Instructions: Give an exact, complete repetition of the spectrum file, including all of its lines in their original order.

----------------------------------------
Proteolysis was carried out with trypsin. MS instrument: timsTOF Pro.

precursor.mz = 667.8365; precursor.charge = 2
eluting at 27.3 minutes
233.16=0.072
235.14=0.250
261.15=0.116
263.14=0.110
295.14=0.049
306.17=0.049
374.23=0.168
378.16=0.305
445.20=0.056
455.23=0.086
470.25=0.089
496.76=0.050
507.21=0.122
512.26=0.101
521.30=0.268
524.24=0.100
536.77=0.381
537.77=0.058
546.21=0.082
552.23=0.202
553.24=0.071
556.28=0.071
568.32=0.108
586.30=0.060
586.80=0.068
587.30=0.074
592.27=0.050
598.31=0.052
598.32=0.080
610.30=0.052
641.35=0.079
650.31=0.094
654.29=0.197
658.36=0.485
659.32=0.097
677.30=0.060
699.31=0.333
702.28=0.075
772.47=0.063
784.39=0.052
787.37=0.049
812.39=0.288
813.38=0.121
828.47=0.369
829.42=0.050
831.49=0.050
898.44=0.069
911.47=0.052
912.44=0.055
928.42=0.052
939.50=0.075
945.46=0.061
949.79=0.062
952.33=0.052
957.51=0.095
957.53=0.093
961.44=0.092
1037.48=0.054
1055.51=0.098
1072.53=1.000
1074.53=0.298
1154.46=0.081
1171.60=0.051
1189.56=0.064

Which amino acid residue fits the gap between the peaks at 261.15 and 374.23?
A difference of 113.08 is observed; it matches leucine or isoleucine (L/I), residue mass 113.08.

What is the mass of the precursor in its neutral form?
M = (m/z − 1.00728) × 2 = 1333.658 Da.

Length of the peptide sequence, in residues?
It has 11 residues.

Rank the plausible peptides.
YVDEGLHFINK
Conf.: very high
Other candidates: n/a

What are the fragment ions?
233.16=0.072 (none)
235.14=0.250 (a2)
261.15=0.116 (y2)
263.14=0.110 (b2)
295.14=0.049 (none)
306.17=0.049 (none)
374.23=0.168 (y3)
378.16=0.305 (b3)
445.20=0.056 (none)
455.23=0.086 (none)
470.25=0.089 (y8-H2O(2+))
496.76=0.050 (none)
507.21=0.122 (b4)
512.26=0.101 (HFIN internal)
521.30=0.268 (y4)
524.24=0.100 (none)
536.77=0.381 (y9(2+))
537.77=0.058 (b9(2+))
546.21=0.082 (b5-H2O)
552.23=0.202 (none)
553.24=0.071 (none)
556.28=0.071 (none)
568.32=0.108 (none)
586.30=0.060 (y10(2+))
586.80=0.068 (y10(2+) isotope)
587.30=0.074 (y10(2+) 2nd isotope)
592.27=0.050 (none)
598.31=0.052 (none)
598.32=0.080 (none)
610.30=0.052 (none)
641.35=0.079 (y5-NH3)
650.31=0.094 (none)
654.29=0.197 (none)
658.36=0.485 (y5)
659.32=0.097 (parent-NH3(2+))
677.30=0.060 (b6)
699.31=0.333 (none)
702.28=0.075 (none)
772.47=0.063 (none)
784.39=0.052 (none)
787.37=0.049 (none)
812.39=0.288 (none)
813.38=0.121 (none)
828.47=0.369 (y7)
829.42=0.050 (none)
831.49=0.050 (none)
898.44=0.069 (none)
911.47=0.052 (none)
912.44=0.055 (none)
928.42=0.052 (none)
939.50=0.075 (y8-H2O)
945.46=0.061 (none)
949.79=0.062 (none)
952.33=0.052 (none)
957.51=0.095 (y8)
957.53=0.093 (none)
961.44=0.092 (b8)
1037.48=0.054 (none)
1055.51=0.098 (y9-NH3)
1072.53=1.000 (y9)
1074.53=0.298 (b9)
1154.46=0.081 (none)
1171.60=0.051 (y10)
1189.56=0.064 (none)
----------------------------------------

Proteolysis was carried out with trypsin. MS instrument: timsTOF Pro.

precursor.mz = 667.8365; precursor.charge = 2
eluting at 27.3 minutes
233.16=0.072
235.14=0.250
261.15=0.116
263.14=0.110
295.14=0.049
306.17=0.049
374.23=0.168
378.16=0.305
445.20=0.056
455.23=0.086
470.25=0.089
496.76=0.050
507.21=0.122
512.26=0.101
521.30=0.268
524.24=0.100
536.77=0.381
537.77=0.058
546.21=0.082
552.23=0.202
553.24=0.071
556.28=0.071
568.32=0.108
586.30=0.060
586.80=0.068
587.30=0.074
592.27=0.050
598.31=0.052
598.32=0.080
610.30=0.052
641.35=0.079
650.31=0.094
654.29=0.197
658.36=0.485
659.32=0.097
677.30=0.060
699.31=0.333
702.28=0.075
772.47=0.063
784.39=0.052
787.37=0.049
812.39=0.288
813.38=0.121
828.47=0.369
829.42=0.050
831.49=0.050
898.44=0.069
911.47=0.052
912.44=0.055
928.42=0.052
939.50=0.075
945.46=0.061
949.79=0.062
952.33=0.052
957.51=0.095
957.53=0.093
961.44=0.092
1037.48=0.054
1055.51=0.098
1072.53=1.000
1074.53=0.298
1154.46=0.081
1171.60=0.051
1189.56=0.064

Which amino acid residue fits the gap between the peaks at 261.15 and 374.23?
A difference of 113.08 is observed; it matches leucine or isoleucine (L/I), residue mass 113.08.

What is the mass of the precursor in its neutral form?
M = (m/z − 1.00728) × 2 = 1333.658 Da.

Length of the peptide sequence, in residues?
It has 11 residues.

Rank the plausible peptides.
YVDEGLHFINK
Conf.: very high
Other candidates: n/a

What are the fragment ions?
233.16=0.072 (none)
235.14=0.250 (a2)
261.15=0.116 (y2)
263.14=0.110 (b2)
295.14=0.049 (none)
306.17=0.049 (none)
374.23=0.168 (y3)
378.16=0.305 (b3)
445.20=0.056 (none)
455.23=0.086 (none)
470.25=0.089 (y8-H2O(2+))
496.76=0.050 (none)
507.21=0.122 (b4)
512.26=0.101 (HFIN internal)
521.30=0.268 (y4)
524.24=0.100 (none)
536.77=0.381 (y9(2+))
537.77=0.058 (b9(2+))
546.21=0.082 (b5-H2O)
552.23=0.202 (none)
553.24=0.071 (none)
556.28=0.071 (none)
568.32=0.108 (none)
586.30=0.060 (y10(2+))
586.80=0.068 (y10(2+) isotope)
587.30=0.074 (y10(2+) 2nd isotope)
592.27=0.050 (none)
598.31=0.052 (none)
598.32=0.080 (none)
610.30=0.052 (none)
641.35=0.079 (y5-NH3)
650.31=0.094 (none)
654.29=0.197 (none)
658.36=0.485 (y5)
659.32=0.097 (parent-NH3(2+))
677.30=0.060 (b6)
699.31=0.333 (none)
702.28=0.075 (none)
772.47=0.063 (none)
784.39=0.052 (none)
787.37=0.049 (none)
812.39=0.288 (none)
813.38=0.121 (none)
828.47=0.369 (y7)
829.42=0.050 (none)
831.49=0.050 (none)
898.44=0.069 (none)
911.47=0.052 (none)
912.44=0.055 (none)
928.42=0.052 (none)
939.50=0.075 (y8-H2O)
945.46=0.061 (none)
949.79=0.062 (none)
952.33=0.052 (none)
957.51=0.095 (y8)
957.53=0.093 (none)
961.44=0.092 (b8)
1037.48=0.054 (none)
1055.51=0.098 (y9-NH3)
1072.53=1.000 (y9)
1074.53=0.298 (b9)
1154.46=0.081 (none)
1171.60=0.051 (y10)
1189.56=0.064 (none)